Our latest batch of materials from the Chapel Hill Historical Society has a little something for everyone! Whether you’re interested in the histories of local churches, municipal records, or Carrboro’s Centennial (in 2011), we’ve got materials for you to see.

A typed piece of paper unfolded over two pages of a composition notebook

A typed note inviting community members to visit the Carrboro Library

One exciting piece of local history appears in the scrapbook from the Carrboro Civic Club, which formed a committee to build a public library in Carrboro. The scrapbook contains notes from committee members about the financial aspects and personnel of the project, as well as an early draft of library rules. “Practice good citizenship regarding books,” it warns.

An architectural drawing of Carrboro Elementary School

Carrboro Elementary School as imagined by Croft and Hammond in 1957

Another cool addition is this book of architectural drawings and specifications for the Carrboro Elementary School. The plans were made in a partnership between the Board of Education; Dr. W. E. Rosenstengel, a professor of education at UNC Chapel Hill; and Croft & Hammond Architects from Asheboro, N.C. The introduction indicates that they planned to enroll 480 students and eventually grow to 720 (with 30 students per classroom). For comparison, Carrboro Elementary has 540 enrolled students for the 2021-22 school year.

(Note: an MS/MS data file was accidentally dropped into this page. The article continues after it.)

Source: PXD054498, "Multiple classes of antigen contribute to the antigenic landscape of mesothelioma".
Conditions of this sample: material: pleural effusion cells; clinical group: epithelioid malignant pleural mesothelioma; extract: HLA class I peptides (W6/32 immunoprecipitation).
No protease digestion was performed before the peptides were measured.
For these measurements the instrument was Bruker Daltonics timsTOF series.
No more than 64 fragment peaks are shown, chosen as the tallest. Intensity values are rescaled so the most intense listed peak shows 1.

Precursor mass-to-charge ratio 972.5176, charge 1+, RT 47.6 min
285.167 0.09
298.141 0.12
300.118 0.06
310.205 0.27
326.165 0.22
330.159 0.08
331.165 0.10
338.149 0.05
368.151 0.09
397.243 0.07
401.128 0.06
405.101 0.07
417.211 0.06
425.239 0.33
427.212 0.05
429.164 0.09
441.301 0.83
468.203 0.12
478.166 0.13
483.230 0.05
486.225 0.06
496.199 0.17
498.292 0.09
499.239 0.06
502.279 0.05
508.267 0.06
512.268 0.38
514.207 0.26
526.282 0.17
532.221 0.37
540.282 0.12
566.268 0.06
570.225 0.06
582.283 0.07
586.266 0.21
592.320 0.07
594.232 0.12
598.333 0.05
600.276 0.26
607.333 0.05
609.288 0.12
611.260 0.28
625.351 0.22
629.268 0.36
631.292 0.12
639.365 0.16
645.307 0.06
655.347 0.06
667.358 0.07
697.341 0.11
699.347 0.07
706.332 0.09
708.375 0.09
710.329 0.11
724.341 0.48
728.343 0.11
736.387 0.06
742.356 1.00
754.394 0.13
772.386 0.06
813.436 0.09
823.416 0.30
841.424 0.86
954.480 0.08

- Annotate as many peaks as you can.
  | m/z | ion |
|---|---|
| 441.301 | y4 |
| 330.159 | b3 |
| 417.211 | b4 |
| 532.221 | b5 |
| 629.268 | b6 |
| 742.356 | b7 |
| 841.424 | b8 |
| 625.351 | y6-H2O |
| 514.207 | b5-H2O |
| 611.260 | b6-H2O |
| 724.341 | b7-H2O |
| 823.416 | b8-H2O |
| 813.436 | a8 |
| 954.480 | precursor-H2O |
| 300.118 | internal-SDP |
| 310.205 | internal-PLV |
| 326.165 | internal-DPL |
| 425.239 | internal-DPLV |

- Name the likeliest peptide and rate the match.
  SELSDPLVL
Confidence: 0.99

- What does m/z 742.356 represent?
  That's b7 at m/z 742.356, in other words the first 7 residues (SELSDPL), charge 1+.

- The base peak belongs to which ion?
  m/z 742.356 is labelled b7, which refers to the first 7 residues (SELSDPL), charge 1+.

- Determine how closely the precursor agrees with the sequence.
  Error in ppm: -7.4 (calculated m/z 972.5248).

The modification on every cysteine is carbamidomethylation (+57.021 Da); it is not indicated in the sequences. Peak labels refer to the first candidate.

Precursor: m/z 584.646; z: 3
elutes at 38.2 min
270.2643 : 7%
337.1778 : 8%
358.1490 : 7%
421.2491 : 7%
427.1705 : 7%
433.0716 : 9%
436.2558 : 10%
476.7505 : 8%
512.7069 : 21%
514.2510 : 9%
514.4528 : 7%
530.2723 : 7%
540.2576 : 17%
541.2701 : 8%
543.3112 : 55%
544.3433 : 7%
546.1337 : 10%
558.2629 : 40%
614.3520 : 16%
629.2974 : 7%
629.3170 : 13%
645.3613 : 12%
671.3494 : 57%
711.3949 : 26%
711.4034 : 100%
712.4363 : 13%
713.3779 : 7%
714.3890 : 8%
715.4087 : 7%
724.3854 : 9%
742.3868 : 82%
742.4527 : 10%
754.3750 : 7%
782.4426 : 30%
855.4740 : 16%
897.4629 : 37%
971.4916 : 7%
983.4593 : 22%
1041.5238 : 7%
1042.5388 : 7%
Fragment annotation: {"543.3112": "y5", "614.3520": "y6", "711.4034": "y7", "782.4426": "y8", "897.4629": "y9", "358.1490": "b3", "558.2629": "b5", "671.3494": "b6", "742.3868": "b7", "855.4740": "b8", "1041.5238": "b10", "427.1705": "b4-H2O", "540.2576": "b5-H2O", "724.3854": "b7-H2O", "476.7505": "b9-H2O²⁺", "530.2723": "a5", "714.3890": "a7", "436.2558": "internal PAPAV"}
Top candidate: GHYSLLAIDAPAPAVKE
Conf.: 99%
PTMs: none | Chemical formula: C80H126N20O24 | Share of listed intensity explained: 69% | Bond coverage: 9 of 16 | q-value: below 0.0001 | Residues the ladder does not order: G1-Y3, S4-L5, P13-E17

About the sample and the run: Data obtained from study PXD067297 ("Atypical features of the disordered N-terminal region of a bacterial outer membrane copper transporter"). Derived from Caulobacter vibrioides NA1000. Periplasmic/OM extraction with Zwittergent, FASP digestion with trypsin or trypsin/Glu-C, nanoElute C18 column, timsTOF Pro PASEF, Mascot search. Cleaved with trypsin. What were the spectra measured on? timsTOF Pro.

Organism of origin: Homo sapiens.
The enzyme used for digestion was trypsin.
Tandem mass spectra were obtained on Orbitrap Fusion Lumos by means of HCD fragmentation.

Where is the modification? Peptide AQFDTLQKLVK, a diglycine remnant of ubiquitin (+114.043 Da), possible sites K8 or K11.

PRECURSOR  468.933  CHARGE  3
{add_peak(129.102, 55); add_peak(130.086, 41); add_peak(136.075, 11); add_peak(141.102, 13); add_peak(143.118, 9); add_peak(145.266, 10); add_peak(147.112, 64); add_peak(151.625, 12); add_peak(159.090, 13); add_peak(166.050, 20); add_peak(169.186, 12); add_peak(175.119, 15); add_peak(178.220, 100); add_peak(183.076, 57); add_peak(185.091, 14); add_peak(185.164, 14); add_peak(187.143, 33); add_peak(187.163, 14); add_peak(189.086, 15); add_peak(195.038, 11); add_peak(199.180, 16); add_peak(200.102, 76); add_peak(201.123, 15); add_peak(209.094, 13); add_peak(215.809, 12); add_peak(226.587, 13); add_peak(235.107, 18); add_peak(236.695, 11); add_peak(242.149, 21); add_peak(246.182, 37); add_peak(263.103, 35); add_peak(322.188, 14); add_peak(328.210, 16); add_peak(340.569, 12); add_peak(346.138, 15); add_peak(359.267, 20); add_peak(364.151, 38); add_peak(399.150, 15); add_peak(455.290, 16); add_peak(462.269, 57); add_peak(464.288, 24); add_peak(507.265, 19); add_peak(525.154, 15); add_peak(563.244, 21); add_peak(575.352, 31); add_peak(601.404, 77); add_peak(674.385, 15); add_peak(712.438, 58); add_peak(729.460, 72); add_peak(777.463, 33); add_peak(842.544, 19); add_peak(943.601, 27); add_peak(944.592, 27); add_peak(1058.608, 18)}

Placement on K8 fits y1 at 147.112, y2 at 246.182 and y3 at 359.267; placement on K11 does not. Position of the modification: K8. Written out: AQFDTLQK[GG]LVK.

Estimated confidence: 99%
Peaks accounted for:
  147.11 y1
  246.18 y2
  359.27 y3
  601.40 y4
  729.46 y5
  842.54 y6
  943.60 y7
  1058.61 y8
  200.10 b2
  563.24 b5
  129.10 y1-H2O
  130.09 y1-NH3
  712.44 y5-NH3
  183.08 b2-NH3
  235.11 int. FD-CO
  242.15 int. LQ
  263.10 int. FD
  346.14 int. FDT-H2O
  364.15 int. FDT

Part of a typed letter and a few cartoons depicting ways that litter is spread in a community

Some of the ways that litter is spread, according to the National Council of State Gardening Clubs

Finally, if you’re interested in how anti-littering campaigns were waged in the 1970s, there’s this letter from the National Council of State Gardening Clubs, Inc. As part of the “Keep America Beautiful” project, the Council’s leaders identified the seven main ways that litter appears in communities and illustrated some changes that needed to happen to reduce them. 

“There is every likelihood that this marriage of behavioral science and techniques will produce offspring reaching into all facets of community life and improving the whole climate in which human beings live as neighbors,” editor Christopher C. Gilson writes.

These three items barely encompass the variety of materials that’s been added, so you can do even more exploring yourself by looking through the whole batch. To see more materials from the Chapel Hill Historical society, you can visit their partner page or their website. The run of Chapel Hill News Leader newspaper issues from 1958-59 that was uploaded with this batch is also available.


Additional Massey Family Materials Now Available on DigitalNC

Thanks to our partner Matthews Heritage Museum and funding from a North Carolina State Historical Records Advisory Board (SHRAB) grant, additional Massey family letters, papers, and photographs from the late 1800s and early 1900s are now available on our website.